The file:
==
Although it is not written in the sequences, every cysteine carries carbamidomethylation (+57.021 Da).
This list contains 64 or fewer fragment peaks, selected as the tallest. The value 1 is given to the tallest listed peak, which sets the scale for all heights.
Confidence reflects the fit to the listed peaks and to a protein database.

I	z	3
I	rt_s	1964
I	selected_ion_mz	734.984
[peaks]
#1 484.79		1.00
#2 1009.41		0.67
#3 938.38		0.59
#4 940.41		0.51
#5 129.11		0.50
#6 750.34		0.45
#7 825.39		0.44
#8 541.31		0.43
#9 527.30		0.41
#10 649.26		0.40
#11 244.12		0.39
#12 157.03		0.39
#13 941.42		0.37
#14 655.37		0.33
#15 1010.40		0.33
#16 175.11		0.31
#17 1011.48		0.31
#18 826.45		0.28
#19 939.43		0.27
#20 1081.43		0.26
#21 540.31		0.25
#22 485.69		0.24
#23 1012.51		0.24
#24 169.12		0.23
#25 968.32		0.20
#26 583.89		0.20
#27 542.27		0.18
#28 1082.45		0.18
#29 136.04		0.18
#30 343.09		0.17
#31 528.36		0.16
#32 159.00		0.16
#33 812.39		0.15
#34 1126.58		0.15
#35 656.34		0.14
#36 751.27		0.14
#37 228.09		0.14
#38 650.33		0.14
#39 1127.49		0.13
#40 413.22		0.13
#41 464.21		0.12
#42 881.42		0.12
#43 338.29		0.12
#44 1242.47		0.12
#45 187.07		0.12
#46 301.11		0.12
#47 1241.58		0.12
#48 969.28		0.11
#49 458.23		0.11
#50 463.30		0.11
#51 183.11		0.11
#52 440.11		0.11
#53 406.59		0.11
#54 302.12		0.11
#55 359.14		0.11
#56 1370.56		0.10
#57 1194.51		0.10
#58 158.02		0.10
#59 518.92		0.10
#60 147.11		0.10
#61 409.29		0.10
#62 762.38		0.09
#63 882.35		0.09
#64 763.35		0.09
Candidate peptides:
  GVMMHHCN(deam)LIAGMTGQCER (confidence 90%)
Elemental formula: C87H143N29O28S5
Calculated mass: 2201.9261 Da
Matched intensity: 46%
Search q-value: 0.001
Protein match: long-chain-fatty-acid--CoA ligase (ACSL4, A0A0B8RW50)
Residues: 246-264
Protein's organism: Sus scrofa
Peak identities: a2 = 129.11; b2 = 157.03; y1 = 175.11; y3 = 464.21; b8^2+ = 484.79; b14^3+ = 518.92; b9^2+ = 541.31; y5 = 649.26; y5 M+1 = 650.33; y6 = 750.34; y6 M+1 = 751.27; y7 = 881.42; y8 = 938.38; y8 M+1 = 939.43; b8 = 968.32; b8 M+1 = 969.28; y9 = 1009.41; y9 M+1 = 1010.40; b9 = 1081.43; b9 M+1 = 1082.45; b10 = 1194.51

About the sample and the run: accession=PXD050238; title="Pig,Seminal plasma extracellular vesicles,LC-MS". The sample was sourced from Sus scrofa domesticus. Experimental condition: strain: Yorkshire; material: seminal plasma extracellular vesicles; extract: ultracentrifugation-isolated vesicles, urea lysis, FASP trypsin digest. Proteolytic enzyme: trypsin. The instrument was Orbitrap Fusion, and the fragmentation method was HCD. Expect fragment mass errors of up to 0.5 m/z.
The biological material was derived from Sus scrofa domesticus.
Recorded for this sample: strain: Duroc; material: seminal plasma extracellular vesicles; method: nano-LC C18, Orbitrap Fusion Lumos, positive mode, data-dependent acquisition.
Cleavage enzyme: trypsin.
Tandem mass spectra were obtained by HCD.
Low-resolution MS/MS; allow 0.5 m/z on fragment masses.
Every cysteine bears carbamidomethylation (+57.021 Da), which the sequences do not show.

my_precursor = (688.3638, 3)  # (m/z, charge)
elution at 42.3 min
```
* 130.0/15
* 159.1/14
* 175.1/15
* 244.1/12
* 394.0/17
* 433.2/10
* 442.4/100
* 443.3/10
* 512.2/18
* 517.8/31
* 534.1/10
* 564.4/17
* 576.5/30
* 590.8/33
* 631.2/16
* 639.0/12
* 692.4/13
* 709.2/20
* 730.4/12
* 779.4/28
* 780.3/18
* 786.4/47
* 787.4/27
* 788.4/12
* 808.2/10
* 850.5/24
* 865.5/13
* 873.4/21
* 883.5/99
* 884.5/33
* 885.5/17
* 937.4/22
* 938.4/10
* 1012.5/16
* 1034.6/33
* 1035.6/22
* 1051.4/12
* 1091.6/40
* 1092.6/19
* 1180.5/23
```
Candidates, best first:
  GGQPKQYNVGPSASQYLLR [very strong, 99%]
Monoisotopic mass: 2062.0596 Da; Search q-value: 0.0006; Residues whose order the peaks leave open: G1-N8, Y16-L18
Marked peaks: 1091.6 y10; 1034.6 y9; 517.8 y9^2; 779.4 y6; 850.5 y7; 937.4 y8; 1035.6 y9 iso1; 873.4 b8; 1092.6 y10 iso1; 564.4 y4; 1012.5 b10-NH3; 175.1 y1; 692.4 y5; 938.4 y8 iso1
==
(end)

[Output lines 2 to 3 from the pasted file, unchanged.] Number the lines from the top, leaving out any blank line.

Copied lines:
This list contains 64 or fewer fragment peaks, selected as the tallest. The value 1 is given to the tallest listed peak, which sets the scale for all heights.
Confidence reflects the fit to the listed peaks and to a protein database.